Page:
Keep a record of your tests

One of the most critical parts of testing is keeping a record of your tests—the outcomes and what you learn from them. Otherwise, you may run a test in the future that undoes something that had a positive outcome before.  If you don’t keep records of these things, you might break what you’ve already achieved. This is really dangerous.Also, you might repeat tests that didn’t work; then you’re just wasting your time.Also, you want others to be able to come in and run a test without having to be inside your brain or your memory. What if something happens to you, and all of your knowledge is gone? Someone’s going to start repeating all these failed tests.

Q: What’s the best way to handle a “Thank You” page once someone registers for gated content? Should they direct people to other content, just say thank you, or some combination of the two?

A: Never just say thank you. That’s a massively wasted opportunity.

They’ve just demonstrated that they like you and trust you—they gave you their email address because your content looked really interesting. So you’ve got to ask for something more.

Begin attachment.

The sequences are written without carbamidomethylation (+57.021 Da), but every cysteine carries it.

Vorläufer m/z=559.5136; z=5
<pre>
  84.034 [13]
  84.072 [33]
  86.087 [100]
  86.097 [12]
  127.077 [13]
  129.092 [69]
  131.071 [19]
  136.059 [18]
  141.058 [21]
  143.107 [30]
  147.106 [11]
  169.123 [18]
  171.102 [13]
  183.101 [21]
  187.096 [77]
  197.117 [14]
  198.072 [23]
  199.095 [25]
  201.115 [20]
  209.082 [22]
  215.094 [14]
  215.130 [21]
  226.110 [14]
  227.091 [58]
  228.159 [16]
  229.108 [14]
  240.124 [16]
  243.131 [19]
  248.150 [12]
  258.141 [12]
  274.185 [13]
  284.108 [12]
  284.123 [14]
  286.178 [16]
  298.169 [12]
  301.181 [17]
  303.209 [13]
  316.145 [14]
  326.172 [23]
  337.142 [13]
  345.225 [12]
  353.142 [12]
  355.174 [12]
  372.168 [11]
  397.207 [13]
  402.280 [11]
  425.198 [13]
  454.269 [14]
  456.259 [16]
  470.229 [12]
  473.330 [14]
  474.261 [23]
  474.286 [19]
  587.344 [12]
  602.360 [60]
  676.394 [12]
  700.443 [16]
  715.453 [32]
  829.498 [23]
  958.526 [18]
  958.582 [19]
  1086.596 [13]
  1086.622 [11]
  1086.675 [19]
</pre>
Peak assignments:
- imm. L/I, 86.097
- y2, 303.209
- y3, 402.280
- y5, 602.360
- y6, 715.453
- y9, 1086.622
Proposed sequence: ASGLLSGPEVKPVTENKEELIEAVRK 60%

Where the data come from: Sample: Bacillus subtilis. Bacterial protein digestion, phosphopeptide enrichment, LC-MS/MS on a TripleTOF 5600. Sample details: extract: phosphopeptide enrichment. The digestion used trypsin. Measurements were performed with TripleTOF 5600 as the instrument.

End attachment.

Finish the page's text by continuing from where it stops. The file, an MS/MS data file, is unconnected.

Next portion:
But don’t be too aggressive

On the registration confirmation pages for the webinars that we run, we were initially saying, “Hey, do you want to sign up for a free trial of Unbounce?”  That’s too much.  They’re just looking at content at this point. So it had a very, very low conversion rate.  But then we changed it to say, “Hey, thanks for registering for the webinar. You might also be interested in our blog.” And we also included a short value proposition—daily conversion tips, something like that.Out of 2,500 people who registered for one of those webinars, 1,100 of them then subscribed to the blog. That’s 40%, just because we asked. So you have to take advantage of that.

And that’s where you could put social shares as well

Don’t put them on your actual landing page. Put them on the confirmation page when someone is more likely to share. I’m not going to share any landing page most likely before I know what the quality is like.

The final word

In our on-demand webinar, Oli Gardner answered the audience's questions about landing pages, conversion rate optimization, and user experience. He gives his brutally honest answers to these questions and more:

  • Is the fold still relevant?
  • How can a marketer learn how to design great landing pages?
  • Should a landing page include the main site navigation?
  • What do we need to be doing differently on mobile landing pages?
  • What are the new trends in landing pages that marketers should implement?

If you want to learn more about how to optimize your landing pages, get the on-demand webinar today!